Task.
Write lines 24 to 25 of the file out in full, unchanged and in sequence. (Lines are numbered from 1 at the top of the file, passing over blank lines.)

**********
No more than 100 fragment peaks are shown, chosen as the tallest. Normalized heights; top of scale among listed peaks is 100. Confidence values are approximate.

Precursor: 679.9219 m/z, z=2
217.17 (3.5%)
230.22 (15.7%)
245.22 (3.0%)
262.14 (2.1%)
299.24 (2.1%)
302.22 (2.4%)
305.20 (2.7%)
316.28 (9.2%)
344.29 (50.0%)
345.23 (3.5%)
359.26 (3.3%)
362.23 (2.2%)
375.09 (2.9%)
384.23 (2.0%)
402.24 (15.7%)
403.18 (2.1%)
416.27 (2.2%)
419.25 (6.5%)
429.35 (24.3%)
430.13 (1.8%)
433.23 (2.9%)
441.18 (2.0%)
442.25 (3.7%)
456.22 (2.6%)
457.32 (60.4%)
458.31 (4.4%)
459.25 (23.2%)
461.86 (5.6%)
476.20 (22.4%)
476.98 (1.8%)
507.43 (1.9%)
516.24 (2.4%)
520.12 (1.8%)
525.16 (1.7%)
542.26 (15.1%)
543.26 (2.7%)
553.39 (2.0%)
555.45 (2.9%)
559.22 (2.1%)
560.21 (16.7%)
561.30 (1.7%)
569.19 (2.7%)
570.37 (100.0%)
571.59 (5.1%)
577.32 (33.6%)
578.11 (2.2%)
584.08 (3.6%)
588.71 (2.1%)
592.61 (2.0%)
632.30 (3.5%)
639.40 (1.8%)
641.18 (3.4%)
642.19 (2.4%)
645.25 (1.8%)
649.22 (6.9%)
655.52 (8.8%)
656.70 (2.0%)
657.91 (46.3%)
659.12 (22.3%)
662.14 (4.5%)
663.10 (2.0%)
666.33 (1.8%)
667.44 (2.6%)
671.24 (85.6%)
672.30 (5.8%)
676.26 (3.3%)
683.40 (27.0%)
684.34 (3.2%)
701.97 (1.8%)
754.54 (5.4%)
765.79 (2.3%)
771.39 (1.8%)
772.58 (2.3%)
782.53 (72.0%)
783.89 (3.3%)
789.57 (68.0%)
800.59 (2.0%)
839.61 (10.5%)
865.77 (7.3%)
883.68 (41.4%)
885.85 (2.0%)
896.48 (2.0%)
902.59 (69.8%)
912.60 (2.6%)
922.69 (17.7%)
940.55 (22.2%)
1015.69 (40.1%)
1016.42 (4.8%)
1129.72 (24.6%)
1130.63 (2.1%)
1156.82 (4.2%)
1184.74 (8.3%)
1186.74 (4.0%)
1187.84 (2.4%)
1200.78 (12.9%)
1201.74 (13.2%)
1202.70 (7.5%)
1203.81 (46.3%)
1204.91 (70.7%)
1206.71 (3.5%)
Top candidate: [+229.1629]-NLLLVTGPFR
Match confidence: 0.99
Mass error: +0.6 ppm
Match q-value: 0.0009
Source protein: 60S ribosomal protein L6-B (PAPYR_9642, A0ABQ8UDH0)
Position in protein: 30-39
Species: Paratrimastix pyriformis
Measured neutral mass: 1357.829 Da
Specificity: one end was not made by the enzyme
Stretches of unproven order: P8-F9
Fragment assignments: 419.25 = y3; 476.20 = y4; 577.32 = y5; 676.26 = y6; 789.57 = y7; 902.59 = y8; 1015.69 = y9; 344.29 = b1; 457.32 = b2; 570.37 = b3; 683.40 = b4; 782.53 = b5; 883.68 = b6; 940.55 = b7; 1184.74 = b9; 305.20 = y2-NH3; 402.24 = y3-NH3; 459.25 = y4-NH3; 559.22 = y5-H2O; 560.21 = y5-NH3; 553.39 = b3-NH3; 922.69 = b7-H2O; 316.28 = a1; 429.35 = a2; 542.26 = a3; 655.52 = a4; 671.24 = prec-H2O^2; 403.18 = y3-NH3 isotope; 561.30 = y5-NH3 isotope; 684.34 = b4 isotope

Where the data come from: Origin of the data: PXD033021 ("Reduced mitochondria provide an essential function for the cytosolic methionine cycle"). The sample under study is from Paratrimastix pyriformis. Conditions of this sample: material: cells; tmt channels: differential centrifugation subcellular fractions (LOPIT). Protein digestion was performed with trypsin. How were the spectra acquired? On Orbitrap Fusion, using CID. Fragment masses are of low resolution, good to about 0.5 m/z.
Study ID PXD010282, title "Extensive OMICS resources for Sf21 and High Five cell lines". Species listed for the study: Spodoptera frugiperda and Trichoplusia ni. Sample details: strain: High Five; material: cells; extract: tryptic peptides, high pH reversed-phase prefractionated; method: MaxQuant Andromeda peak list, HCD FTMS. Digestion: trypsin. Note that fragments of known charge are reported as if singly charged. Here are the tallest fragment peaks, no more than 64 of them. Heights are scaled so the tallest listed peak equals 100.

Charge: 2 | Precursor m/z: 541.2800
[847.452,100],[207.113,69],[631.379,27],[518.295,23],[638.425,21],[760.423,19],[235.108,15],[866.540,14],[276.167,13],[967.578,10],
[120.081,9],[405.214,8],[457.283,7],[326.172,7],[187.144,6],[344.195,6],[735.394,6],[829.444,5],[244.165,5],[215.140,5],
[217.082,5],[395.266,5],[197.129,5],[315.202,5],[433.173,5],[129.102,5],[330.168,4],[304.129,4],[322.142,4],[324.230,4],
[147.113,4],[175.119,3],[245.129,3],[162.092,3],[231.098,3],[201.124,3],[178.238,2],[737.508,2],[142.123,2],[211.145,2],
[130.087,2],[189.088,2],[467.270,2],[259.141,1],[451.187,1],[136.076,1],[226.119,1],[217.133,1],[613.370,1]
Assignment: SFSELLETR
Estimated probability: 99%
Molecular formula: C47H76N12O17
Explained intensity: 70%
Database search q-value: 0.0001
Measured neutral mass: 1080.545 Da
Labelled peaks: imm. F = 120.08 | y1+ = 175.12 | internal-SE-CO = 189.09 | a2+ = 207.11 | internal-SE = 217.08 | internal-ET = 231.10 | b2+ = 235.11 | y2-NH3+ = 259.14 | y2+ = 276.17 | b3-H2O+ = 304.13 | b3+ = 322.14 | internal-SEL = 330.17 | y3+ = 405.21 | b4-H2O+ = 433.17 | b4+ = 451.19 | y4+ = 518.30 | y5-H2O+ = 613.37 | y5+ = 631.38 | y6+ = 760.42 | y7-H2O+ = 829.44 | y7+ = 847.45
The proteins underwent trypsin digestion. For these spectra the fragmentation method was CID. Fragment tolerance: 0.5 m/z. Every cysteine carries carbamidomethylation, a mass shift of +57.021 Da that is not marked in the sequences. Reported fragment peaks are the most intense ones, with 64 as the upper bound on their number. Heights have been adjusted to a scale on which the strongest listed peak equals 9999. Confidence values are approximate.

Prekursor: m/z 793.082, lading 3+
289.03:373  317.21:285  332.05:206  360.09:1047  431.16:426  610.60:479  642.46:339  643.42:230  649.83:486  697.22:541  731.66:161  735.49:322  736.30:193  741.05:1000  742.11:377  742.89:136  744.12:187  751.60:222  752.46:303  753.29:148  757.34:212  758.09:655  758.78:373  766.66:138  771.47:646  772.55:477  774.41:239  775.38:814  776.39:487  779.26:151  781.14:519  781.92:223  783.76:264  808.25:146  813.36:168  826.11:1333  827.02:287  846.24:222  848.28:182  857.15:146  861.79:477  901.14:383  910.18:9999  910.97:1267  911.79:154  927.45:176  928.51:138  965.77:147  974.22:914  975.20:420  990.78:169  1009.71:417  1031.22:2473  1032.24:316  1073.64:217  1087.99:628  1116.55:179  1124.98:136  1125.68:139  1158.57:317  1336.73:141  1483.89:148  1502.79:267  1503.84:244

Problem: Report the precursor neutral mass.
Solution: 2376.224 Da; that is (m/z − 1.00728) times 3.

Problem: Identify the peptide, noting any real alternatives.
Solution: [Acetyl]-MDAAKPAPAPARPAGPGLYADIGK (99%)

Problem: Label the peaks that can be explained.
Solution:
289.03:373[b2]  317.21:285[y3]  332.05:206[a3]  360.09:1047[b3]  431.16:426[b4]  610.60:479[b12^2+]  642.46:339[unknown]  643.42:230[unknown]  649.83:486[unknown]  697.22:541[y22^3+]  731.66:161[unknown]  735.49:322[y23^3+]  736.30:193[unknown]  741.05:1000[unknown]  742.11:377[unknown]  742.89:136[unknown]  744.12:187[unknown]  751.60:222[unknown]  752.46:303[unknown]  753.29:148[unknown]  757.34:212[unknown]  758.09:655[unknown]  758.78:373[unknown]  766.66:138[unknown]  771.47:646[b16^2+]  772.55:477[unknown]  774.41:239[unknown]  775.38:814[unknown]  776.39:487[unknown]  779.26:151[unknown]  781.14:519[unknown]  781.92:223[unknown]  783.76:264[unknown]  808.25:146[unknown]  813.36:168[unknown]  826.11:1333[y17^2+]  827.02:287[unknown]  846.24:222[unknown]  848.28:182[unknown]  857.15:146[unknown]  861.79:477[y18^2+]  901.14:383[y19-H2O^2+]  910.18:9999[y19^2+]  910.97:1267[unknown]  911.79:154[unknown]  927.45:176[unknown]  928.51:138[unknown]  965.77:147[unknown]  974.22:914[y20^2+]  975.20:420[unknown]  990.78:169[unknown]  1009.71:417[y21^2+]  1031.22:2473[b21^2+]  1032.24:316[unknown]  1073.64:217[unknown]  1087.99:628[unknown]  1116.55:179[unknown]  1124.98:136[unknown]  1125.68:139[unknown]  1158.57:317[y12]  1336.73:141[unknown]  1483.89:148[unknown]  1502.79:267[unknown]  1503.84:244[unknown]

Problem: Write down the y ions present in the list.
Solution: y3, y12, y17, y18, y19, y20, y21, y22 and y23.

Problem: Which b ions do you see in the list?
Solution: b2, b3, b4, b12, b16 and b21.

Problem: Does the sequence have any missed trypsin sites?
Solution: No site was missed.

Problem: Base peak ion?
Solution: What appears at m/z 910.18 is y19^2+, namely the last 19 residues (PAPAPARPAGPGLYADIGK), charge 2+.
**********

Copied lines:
441.18 (2.0%)
442.25 (3.7%)